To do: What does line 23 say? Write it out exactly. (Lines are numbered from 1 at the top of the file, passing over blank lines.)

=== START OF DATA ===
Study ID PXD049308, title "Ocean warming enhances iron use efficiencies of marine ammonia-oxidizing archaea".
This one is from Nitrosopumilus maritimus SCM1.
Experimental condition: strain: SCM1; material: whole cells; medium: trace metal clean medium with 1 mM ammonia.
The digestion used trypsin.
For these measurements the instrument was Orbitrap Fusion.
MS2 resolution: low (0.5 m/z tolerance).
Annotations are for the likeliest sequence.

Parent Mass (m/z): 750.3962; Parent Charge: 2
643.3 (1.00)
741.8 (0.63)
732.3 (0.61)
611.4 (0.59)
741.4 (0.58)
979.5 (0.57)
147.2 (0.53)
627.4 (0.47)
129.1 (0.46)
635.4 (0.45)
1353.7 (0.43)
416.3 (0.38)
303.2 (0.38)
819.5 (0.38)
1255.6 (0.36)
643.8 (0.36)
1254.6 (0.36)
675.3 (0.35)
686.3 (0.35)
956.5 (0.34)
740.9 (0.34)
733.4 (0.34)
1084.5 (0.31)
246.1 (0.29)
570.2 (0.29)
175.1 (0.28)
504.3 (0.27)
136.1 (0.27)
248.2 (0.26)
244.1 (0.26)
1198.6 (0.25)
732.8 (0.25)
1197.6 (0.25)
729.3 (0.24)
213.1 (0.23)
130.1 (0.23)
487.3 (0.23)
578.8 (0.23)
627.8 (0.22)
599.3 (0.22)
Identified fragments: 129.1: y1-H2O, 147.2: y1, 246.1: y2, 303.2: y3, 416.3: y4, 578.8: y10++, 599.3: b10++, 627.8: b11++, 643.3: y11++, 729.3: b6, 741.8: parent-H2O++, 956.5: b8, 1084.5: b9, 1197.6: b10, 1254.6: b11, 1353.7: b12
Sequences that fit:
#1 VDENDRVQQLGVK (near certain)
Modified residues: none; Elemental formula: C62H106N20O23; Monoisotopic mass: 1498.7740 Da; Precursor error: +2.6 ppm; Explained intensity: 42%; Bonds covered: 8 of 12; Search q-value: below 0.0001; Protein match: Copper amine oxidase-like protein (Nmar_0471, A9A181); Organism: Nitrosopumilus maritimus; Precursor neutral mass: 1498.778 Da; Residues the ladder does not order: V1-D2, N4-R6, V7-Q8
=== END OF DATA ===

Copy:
1255.6 (0.36)